Keb Mo – The Reflection

January 01, 1970



Five years in the making and fortified with contributions
from several big name guests (India.Arie, Vince Gill, Dave Koz and Marcus
Miller among them), The Reflection could be considered Grammy Award-winner Keb Mo’s tour-de-force and his most
deliberate bid yet to win wider appeal. Birthed in the Blues and admittedly
under the influence of Robert Johnson in particular, Mo’s early M.O. paralleled
that of Taj Mahal, another iconoclastic innovator whose diverse, ethnocentric
sound served as a springboard for exploring other idioms.


Still, some may be surprised at the length to which Mo’s
gone in order to make it in the mainstream. The album is awash in a
radio-friendly, smooth jazz sound, complete with cooing choruses, percolating
grooves, sprightly guitars, and predominant keyboards. The mellow ballad “Crush
on You,” the easy, effortless “The Whole Enchilada” and a sanitized version of
the Eagles’ “One of These Nights” (a song well suited to conversion to an MOR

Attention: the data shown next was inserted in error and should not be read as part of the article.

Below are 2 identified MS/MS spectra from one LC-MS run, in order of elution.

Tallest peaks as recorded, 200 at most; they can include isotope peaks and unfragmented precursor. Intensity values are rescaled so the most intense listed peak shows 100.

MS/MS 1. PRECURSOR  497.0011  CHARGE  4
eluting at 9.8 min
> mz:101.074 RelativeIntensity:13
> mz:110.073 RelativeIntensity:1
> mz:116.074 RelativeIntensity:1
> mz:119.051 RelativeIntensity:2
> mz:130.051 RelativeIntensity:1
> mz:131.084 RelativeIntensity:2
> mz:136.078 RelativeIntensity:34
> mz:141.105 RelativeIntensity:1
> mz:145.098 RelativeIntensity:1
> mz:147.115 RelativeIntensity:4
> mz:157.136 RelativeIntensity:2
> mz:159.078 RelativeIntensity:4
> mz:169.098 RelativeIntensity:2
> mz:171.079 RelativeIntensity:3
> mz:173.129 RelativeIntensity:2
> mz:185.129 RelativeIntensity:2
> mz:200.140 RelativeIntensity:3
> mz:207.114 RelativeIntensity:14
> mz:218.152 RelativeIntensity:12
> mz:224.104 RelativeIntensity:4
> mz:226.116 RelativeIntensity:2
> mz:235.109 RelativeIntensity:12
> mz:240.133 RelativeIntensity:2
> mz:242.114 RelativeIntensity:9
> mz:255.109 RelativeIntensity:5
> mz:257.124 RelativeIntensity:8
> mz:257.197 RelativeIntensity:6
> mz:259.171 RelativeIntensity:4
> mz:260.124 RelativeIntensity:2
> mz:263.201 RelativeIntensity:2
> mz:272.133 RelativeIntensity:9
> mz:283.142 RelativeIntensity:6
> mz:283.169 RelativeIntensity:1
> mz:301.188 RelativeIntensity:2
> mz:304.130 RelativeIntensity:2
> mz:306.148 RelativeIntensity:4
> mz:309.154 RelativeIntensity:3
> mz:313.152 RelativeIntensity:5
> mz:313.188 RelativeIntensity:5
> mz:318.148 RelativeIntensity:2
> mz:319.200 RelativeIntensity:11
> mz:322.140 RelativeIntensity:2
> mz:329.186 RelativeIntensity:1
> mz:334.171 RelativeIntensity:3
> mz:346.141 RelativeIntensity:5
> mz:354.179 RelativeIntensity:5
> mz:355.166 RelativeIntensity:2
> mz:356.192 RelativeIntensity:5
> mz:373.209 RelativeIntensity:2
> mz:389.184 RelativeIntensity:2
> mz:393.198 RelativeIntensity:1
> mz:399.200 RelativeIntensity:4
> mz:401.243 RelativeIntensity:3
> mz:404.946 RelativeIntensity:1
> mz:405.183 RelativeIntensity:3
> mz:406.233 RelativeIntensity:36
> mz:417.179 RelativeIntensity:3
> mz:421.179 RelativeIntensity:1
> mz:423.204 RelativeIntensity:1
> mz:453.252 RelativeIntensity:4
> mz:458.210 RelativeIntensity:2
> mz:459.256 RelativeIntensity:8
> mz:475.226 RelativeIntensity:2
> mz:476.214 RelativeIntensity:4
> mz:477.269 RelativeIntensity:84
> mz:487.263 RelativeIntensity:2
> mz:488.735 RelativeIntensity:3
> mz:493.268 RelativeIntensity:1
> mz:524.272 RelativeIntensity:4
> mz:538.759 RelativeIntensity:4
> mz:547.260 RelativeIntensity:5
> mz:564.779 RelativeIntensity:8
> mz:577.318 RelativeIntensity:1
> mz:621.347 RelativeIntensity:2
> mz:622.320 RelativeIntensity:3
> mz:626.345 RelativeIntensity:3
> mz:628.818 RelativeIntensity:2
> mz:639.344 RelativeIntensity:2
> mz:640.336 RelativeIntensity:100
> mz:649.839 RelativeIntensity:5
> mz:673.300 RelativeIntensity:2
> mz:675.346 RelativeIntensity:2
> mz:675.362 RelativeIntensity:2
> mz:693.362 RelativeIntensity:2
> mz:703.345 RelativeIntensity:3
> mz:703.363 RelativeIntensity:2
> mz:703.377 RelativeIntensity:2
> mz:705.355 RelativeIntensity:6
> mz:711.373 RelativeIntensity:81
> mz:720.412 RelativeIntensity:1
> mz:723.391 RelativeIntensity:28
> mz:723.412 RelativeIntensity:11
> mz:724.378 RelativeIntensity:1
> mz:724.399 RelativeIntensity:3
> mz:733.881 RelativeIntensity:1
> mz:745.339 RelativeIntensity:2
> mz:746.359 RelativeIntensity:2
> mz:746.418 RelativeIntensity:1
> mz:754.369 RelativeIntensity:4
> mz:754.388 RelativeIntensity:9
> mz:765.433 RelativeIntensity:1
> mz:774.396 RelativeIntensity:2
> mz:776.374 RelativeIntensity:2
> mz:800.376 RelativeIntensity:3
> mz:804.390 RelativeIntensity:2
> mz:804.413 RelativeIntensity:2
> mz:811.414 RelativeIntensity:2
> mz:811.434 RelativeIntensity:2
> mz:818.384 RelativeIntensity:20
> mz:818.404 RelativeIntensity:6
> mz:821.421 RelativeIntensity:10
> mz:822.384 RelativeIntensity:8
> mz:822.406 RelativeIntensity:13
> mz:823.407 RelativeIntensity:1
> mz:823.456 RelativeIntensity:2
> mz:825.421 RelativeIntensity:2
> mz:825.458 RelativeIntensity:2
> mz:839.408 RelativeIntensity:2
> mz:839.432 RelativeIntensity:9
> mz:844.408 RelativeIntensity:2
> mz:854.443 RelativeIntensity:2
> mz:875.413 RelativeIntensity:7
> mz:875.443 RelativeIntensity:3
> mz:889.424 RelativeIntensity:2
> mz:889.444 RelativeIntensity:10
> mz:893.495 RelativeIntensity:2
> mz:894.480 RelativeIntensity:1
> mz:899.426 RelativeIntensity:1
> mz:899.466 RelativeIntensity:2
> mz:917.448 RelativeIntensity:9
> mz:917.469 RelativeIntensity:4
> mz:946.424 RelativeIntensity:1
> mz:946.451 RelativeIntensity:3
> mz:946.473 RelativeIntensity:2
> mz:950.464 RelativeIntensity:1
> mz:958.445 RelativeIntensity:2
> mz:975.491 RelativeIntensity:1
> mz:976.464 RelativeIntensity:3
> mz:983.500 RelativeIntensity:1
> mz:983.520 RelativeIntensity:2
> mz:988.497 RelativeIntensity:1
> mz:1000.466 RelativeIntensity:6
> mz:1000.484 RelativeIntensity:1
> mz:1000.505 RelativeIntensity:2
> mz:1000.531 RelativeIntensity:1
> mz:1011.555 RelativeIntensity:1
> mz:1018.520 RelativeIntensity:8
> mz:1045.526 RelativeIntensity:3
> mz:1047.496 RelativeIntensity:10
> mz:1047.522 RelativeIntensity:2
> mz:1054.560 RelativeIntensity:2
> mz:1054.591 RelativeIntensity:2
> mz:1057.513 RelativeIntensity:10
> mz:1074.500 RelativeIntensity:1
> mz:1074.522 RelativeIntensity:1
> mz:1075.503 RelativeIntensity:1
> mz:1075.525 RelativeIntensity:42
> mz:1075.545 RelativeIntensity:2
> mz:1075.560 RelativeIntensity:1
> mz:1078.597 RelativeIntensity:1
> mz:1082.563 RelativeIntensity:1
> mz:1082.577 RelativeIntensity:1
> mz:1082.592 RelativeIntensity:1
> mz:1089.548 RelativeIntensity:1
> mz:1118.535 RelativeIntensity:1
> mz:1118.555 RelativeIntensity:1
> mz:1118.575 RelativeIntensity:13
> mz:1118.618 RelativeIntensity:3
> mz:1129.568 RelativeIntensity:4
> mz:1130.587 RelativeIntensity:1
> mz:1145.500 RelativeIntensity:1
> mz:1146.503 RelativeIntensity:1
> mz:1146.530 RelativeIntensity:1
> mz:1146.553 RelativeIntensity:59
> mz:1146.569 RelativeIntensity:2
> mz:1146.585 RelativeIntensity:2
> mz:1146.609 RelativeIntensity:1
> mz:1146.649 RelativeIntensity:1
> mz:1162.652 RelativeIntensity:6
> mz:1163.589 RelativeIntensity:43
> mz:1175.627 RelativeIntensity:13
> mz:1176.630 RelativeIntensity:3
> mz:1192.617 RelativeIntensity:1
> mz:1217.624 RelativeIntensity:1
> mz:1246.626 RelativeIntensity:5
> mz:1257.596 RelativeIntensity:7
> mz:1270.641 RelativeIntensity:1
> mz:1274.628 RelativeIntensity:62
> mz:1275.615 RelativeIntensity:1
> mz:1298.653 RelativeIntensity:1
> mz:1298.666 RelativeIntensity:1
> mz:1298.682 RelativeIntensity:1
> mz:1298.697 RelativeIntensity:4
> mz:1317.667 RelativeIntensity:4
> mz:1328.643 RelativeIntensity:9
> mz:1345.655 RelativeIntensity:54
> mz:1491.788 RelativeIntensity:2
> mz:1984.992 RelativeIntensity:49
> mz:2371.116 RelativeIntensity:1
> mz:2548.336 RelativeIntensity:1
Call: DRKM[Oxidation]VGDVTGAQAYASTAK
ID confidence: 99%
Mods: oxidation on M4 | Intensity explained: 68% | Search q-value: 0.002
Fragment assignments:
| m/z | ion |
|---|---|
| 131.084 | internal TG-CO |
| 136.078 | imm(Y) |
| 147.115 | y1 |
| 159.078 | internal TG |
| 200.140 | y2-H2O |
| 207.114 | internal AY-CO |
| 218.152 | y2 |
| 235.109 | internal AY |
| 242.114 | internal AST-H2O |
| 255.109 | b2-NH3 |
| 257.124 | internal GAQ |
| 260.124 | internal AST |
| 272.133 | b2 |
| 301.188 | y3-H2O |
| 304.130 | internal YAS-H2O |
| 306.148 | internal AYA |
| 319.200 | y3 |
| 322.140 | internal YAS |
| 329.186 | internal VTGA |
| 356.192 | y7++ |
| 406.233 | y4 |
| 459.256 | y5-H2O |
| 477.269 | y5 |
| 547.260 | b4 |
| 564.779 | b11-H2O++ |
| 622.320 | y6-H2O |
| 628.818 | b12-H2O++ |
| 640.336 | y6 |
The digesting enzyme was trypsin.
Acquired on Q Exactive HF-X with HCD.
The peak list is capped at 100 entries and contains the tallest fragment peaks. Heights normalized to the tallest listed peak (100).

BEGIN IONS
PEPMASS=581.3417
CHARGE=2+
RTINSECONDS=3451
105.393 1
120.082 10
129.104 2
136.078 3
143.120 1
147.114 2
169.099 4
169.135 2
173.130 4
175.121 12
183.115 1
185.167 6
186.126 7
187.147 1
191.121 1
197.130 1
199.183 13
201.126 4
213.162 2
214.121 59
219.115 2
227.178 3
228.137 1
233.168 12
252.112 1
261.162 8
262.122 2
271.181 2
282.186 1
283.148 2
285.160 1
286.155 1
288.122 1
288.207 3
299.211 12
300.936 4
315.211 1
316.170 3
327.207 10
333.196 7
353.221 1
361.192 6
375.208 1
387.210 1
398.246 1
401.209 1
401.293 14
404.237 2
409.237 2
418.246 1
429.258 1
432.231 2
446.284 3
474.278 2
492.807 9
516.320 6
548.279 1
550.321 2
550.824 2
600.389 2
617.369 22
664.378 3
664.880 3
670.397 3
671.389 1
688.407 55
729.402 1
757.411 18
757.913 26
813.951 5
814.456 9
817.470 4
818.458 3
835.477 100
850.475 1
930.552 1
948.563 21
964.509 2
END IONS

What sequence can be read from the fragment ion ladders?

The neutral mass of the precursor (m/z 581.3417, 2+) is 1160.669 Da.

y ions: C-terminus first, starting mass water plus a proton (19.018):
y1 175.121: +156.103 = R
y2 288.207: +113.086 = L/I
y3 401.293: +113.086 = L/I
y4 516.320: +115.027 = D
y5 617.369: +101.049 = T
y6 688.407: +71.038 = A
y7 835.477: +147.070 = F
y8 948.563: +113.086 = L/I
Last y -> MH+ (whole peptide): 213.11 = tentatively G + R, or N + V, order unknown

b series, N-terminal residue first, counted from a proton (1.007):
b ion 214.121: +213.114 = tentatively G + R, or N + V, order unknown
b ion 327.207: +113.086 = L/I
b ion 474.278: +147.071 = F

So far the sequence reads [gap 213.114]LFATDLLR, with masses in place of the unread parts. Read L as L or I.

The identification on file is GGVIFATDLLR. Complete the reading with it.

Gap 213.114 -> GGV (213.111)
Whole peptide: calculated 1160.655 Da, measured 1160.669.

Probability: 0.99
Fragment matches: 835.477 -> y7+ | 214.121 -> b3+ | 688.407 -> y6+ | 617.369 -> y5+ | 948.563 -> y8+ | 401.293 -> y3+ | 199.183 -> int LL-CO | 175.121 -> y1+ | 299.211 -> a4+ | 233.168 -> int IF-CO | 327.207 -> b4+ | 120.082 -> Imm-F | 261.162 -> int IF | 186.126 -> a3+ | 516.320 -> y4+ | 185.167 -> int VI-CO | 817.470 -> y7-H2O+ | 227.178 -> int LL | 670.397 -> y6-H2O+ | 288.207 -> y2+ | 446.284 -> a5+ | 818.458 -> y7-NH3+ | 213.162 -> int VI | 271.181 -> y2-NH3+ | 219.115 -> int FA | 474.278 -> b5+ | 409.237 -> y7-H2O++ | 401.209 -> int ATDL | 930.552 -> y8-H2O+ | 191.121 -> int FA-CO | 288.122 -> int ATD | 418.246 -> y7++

standard if ever there was one) are delivered with a croon and caress, as well
as a soulful sway that brings to mind George Benson, Bonnie Raitt or Carlos
Santana in their later incarnations. That means plenty of blunted edges, all
smoothed over, homogenized and polished to a radiant sheen. Ultimately it’s
left to “We Don’t Need It,” a downcast ballad about a family pulling together
despite economic duress, to provide the most affecting moments in a set that’s
sweet, slick and more pleasant than pervasive.


Don’t Need It,” “The Whole Enchilada,” “Crush on You” LEE ZIMMERMAN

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